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Island imperative on baling up its waste

Covering some 45 square miles, the channel island of Jersey’s population is currently around 100,000 and growing.

As an attractive holiday destination this is boosted significantly each year, with around 10 visitors to every resident.

Jersey has a zero landfill policy which puts the focus firmly on recycling, with any residual waste going to incineration at the island’s energy-from-waste plant. The goal is to remove as much recyclable material as possible and the commodities are then baled and shipped off-island for processing, either to France or England. The island simply does not have the resources or scale for its own facilities.

Jersey is divided into 12 parishes, with St Helier, the largest by population, responsible for kerbside collections and recycling for one-third of the population, plus the collection and processing of card and packaging waste from 70% of the island’s commercial properties.

Increasing recycling capacity and throughput with the flexibility to handle a wider range of waste streams – cardboard and plastics including PET and HDPE, newspaper and light card – is particularly important to St Helier Municipal Services (SHMS). Transportation off-island remains expensive, so optimising this is essential. There is also a requirement for high-quality and compact bales of recycled waste to ensure each container carries a maximum load while satisfying St Helier’s French recycling partner and reprocessing mills.

Part of the solution has been to upgrade the baling operation with a Scapa ME80 closed-end, semi-automatic baler and bespoke feed conveyor, manufactured and installed by Middleton Engineering. These replaced a previous vertical baler and more than doubled throughput overnight. Where previously the team was able to produce two bales an hour using a manually operated vertical baler, the horizontal baler can achieve three times the output and has meant that commodities can be cleared as they come into the facility.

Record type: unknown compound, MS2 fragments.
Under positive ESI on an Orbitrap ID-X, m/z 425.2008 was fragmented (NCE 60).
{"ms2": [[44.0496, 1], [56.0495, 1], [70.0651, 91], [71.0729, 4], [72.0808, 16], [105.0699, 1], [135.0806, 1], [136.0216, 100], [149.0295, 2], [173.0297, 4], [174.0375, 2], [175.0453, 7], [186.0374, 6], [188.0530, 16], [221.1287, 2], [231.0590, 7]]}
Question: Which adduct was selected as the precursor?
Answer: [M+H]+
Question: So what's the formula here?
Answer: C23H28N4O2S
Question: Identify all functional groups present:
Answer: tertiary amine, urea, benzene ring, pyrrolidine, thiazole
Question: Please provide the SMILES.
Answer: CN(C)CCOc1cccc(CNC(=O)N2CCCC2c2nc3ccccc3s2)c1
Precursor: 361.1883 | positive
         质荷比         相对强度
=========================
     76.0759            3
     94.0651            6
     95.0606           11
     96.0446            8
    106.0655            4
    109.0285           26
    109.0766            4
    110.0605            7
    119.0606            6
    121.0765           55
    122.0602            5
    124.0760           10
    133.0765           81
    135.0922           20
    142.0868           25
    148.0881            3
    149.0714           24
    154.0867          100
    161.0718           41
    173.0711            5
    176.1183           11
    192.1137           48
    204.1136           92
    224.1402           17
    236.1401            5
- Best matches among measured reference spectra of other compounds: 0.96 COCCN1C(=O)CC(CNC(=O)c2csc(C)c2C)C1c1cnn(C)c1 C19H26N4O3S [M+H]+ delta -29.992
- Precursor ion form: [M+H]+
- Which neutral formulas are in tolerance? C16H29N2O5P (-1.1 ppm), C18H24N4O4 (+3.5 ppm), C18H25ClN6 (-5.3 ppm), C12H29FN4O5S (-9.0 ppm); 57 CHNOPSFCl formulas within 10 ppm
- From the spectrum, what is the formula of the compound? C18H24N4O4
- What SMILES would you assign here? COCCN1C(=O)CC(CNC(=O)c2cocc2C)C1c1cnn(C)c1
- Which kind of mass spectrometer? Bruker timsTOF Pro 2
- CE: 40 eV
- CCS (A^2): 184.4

Piers Tharme, facilities and resources manager for the Parish of St Helier, explains: “We needed a solution that would deliver instant improvements but one that could also be enhanced as requirements grow. For example, the facility to add an in-floor conveyor to speed loading could be important in the future and we needed to know that this was possible. With many suppliers, the attitude is ‘you get what is supplied or you need to buy the next model up’.”

Selecting Middleton was in part due to a fortuitous visit to municipal colleagues in the Channel island of Alderney, who were using a Middleton baling press; Guernsey also uses a Middleton machine. Knowing that this relationship already existed with the islands was an important factor. Indeed, Middleton clearly has an affinity with island recycling requirements having also supplied to Malta and the Isle of Lewis in the Outer Hebrides too.

Advantages of its equipment are the small footprint of the machine, important where space is at a premium, reliability and improved bale stability. Previously the SHMS team was unable to produce consistently stable bales of paper and card and, consequently, were not achieving the best prices.

Now the team is able to deal with everything, producing a consistently well-shaped and stable product. And because they can now manage other commodities all with the same machine, the financial benefits are kept in-house. It has also enabled SHMS to confidently roll out a kerbside recycling scheme to the whole parish.

“A further benefit of the Middleton relationship is that we are dealing directly with the manufacturer,” explains Tharme. “It is the same relationship we enjoy with our vehicle supplier. It means knowledgeable people are there to deal with issues quickly if something goes wrong, and there is a higher level of service and backup.”

“Now that we are able to increase our processing ability and have confidence in the solution, we can focus on the business of promoting additional kerbside recycling and to further support the island’s recycling ambition.”

Guernsey bales for reuse

Guernsey’s largest independent waste recycler, Island Waste, was the first to process and ship refuse-derived fuel off-island following the installation of a twin-ram baler and conveyor from Middleton Engineering. With the only landfill site expected to close, baling and exporting the island’s rubbish is now key to Guernsey’s waste strategy.

Mark Smith is technical director at Middleton Engineering 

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